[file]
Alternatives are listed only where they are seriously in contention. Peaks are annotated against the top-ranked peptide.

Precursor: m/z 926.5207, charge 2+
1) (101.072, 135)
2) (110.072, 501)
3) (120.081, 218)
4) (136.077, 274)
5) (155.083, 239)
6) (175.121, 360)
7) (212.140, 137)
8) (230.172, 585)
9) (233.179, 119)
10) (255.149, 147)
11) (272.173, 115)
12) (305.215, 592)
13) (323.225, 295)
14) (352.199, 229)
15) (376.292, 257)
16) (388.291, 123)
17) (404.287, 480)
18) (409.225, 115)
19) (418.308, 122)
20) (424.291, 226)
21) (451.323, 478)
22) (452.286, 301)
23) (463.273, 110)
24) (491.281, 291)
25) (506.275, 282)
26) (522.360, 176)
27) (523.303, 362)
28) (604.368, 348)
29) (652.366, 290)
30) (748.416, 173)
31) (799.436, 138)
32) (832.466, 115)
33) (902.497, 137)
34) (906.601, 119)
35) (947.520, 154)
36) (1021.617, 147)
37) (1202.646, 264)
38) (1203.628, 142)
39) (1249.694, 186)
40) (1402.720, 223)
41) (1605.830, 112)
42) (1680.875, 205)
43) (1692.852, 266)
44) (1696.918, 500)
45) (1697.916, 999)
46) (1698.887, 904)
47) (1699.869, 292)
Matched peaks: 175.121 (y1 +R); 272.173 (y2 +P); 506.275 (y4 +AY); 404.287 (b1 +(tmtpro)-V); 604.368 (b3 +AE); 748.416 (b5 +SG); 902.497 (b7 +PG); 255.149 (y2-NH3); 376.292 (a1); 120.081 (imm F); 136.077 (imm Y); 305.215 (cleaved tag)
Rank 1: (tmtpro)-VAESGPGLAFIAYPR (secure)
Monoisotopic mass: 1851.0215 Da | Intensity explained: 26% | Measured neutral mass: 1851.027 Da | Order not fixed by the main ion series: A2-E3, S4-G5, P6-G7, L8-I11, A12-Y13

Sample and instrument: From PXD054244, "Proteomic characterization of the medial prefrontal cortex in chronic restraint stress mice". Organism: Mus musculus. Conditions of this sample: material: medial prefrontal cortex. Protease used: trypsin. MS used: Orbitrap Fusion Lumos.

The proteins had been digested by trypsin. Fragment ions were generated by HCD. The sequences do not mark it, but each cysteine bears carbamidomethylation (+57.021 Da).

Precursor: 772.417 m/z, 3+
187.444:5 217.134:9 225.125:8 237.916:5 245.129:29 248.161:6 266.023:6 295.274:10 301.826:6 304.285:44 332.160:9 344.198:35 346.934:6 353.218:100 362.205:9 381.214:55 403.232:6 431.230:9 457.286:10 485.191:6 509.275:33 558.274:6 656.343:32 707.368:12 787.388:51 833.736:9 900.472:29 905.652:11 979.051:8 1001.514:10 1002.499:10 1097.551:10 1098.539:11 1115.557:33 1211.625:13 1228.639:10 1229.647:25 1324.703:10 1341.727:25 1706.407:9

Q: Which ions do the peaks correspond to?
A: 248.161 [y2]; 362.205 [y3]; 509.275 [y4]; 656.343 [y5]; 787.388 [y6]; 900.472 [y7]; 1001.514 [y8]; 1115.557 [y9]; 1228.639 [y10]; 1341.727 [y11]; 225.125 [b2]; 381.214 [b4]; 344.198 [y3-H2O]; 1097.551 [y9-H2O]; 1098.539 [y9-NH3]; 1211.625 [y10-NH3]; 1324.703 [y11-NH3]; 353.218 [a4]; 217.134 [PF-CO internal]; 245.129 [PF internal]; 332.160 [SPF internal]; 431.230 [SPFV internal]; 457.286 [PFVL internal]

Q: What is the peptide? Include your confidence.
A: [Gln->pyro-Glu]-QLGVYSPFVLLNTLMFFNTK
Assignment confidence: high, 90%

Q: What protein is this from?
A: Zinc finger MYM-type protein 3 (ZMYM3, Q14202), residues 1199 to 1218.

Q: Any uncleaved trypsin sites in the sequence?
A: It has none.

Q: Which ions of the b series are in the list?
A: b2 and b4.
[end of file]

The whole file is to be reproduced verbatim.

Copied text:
Alternatives are listed only where they are seriously in contention. Peaks are annotated against the top-ranked peptide.

Precursor: m/z 926.5207, charge 2+
1) (101.072, 135)
2) (110.072, 501)
3) (120.081, 218)
4) (136.077, 274)
5) (155.083, 239)
6) (175.121, 360)
7) (212.140, 137)
8) (230.172, 585)
9) (233.179, 119)
10) (255.149, 147)
11) (272.173, 115)
12) (305.215, 592)
13) (323.225, 295)
14) (352.199, 229)
15) (376.292, 257)
16) (388.291, 123)
17) (404.287, 480)
18) (409.225, 115)
19) (418.308, 122)
20) (424.291, 226)
21) (451.323, 478)
22) (452.286, 301)
23) (463.273, 110)
24) (491.281, 291)
25) (506.275, 282)
26) (522.360, 176)
27) (523.303, 362)
28) (604.368, 348)
29) (652.366, 290)
30) (748.416, 173)
31) (799.436, 138)
32) (832.466, 115)
33) (902.497, 137)
34) (906.601, 119)
35) (947.520, 154)
36) (1021.617, 147)
37) (1202.646, 264)
38) (1203.628, 142)
39) (1249.694, 186)
40) (1402.720, 223)
41) (1605.830, 112)
42) (1680.875, 205)
43) (1692.852, 266)
44) (1696.918, 500)
45) (1697.916, 999)
46) (1698.887, 904)
47) (1699.869, 292)
Matched peaks: 175.121 (y1 +R); 272.173 (y2 +P); 506.275 (y4 +AY); 404.287 (b1 +(tmtpro)-V); 604.368 (b3 +AE); 748.416 (b5 +SG); 902.497 (b7 +PG); 255.149 (y2-NH3); 376.292 (a1); 120.081 (imm F); 136.077 (imm Y); 305.215 (cleaved tag)
Rank 1: (tmtpro)-VAESGPGLAFIAYPR (secure)
Monoisotopic mass: 1851.0215 Da | Intensity explained: 26% | Measured neutral mass: 1851.027 Da | Order not fixed by the main ion series: A2-E3, S4-G5, P6-G7, L8-I11, A12-Y13

Sample and instrument: From PXD054244, "Proteomic characterization of the medial prefrontal cortex in chronic restraint stress mice". Organism: Mus musculus. Conditions of this sample: material: medial prefrontal cortex. Protease used: trypsin. MS used: Orbitrap Fusion Lumos.

The proteins had been digested by trypsin. Fragment ions were generated by HCD. The sequences do not mark it, but each cysteine bears carbamidomethylation (+57.021 Da).

Precursor: 772.417 m/z, 3+
187.444:5 217.134:9 225.125:8 237.916:5 245.129:29 248.161:6 266.023:6 295.274:10 301.826:6 304.285:44 332.160:9 344.198:35 346.934:6 353.218:100 362.205:9 381.214:55 403.232:6 431.230:9 457.286:10 485.191:6 509.275:33 558.274:6 656.343:32 707.368:12 787.388:51 833.736:9 900.472:29 905.652:11 979.051:8 1001.514:10 1002.499:10 1097.551:10 1098.539:11 1115.557:33 1211.625:13 1228.639:10 1229.647:25 1324.703:10 1341.727:25 1706.407:9

Q: Which ions do the peaks correspond to?
A: 248.161 [y2]; 362.205 [y3]; 509.275 [y4]; 656.343 [y5]; 787.388 [y6]; 900.472 [y7]; 1001.514 [y8]; 1115.557 [y9]; 1228.639 [y10]; 1341.727 [y11]; 225.125 [b2]; 381.214 [b4]; 344.198 [y3-H2O]; 1097.551 [y9-H2O]; 1098.539 [y9-NH3]; 1211.625 [y10-NH3]; 1324.703 [y11-NH3]; 353.218 [a4]; 217.134 [PF-CO internal]; 245.129 [PF internal]; 332.160 [SPF internal]; 431.230 [SPFV internal]; 457.286 [PFVL internal]

Q: What is the peptide? Include your confidence.
A: [Gln->pyro-Glu]-QLGVYSPFVLLNTLMFFNTK
Assignment confidence: high, 90%

Q: What protein is this from?
A: Zinc finger MYM-type protein 3 (ZMYM3, Q14202), residues 1199 to 1218.

Q: Any uncleaved trypsin sites in the sequence?
A: It has none.

Q: Which ions of the b series are in the list?
A: b2 and b4.